Let's start today with a simple exercise. Close your eyes and think of your favourite artist from the fair country of Switzerland, be they musician, poet, painter or architect.
Nothing? After nearly 200 years of peace, the Swiss enjoy a land of tranquillity, good for graveyard space, bad for the history curriculum and national art, for you see, a fundamental fact is that suffering and depression bring forth creativity. Need a counterpoint? Think of a Jewish artist, a German artist, an American artist, a Scottish artist.
To decry Malcolm Middleton as a mere miserablist as many quarters do, is to miss the point entirely. Want chuckles and laughter, go buy a Steps album, if you can avoid the obvious irony that most of them must be washed up, alcoholic wrecks of their former selves by now.
With "Sleight of Hand", ex-Arab Strapper Malcolm Middleton renders forth his soul with nine bleak, yet blackly comic dirges. True, only 6 are of his own volition (the album features cover versions of King Creosote's "Marguerita Red", Madonna's "Stay" and Jackson C. Frank's "Just Like Anything") and yet even on songs not from his own heart, he finds extraordinary depth of feeling, which, in a Madonna song must be as difficult as finding logic in a conversation between Donny Tourette and Johnny Rotten.
With his humble acoustic guitar and attached finger-picks as the backbone, he brings wit, humour and hope to the human condition. "Blue Plastic Bags" rues the anti-social culture where people retreat to their homes equipped with copious amounts of alcohol and read about how to improve their lives ('Just Sitting here, waiting to evolve.') Roping in members of Mogwai, Delgados, Arab Strap and Reindeer Section on tracks such as "Follow Robin Down" the scope is extended with the intensity of a litre of petrol being unloaded on a crackling open fire.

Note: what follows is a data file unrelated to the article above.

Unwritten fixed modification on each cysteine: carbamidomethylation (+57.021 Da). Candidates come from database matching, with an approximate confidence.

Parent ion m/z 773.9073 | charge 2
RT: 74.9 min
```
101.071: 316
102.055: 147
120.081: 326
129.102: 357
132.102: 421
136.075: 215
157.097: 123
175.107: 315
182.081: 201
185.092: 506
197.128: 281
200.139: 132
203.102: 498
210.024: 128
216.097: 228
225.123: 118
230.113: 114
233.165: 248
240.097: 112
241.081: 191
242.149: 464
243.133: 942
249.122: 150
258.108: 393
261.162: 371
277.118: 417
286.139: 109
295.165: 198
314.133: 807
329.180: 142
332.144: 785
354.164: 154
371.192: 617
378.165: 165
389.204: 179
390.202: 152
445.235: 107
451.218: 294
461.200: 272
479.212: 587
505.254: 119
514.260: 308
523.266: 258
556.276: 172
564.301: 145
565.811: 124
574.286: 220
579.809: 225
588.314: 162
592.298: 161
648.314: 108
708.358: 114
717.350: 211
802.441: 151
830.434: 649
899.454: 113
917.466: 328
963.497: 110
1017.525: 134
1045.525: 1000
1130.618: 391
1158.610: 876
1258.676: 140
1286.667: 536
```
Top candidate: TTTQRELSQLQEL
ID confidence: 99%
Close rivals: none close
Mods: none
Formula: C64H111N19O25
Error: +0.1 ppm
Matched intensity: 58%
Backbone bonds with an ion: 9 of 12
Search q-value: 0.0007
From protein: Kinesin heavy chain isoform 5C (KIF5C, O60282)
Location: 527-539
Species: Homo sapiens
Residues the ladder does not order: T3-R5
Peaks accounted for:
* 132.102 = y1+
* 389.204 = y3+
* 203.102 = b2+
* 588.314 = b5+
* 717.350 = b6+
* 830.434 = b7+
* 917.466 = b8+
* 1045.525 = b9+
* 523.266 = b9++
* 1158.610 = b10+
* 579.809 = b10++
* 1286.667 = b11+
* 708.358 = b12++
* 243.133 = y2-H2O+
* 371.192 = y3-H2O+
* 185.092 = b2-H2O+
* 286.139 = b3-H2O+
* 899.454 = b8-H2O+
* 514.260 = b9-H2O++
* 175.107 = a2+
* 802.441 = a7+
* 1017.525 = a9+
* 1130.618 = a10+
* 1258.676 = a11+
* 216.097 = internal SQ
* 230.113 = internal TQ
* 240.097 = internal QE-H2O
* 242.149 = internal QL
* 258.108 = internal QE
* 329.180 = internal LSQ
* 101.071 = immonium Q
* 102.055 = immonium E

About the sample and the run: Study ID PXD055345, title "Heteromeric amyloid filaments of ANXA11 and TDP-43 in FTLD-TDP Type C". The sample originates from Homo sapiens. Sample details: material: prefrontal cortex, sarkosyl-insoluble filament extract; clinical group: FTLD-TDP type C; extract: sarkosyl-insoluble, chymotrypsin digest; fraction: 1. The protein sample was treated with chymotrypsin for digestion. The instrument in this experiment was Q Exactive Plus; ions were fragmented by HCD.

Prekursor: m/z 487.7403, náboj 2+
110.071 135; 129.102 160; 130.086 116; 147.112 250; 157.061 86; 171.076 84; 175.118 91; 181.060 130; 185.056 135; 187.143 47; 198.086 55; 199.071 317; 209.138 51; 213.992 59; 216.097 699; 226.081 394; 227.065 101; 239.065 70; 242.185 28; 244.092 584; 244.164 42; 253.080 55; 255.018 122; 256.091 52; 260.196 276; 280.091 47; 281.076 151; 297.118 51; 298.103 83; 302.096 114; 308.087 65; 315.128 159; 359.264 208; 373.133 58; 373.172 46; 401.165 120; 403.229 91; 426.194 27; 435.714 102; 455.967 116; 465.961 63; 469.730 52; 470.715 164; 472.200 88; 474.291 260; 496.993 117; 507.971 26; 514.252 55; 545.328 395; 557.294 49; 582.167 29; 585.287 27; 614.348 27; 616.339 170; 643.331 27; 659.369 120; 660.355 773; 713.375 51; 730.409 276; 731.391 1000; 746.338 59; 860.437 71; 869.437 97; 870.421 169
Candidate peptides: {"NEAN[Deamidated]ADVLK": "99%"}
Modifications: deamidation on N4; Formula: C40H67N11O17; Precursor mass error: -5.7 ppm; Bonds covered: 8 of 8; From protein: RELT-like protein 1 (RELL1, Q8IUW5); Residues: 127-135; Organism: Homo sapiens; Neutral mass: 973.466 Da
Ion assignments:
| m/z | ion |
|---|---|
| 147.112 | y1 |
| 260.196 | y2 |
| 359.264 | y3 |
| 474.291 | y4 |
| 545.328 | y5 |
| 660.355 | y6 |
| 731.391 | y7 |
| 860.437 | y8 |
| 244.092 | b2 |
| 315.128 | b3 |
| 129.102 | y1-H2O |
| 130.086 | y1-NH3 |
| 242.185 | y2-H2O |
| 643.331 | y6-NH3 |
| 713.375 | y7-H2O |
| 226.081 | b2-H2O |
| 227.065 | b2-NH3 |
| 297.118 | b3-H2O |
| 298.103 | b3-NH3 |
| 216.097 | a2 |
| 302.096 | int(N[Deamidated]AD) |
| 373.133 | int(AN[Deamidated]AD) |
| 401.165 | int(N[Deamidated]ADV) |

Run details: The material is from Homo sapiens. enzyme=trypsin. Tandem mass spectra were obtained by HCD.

Fashioning himself as a Scottish Johnny Cash, Middleton manages the rare feat of capturing the soul, passion and grace of the revered American country star, whilst never being afraid of surrendering himself to the beauty of melody. Observe the seven-minute spectacle of "Love Comes in Waves", which begins as a man, stranded in his attic, lamenting the fleeting nature of the most hallowed of possessions before giving the song over to an internal battle as to whether it's something worth fighting for.
If you found the book of bunny suicides entertaining, consider this a shoe-in.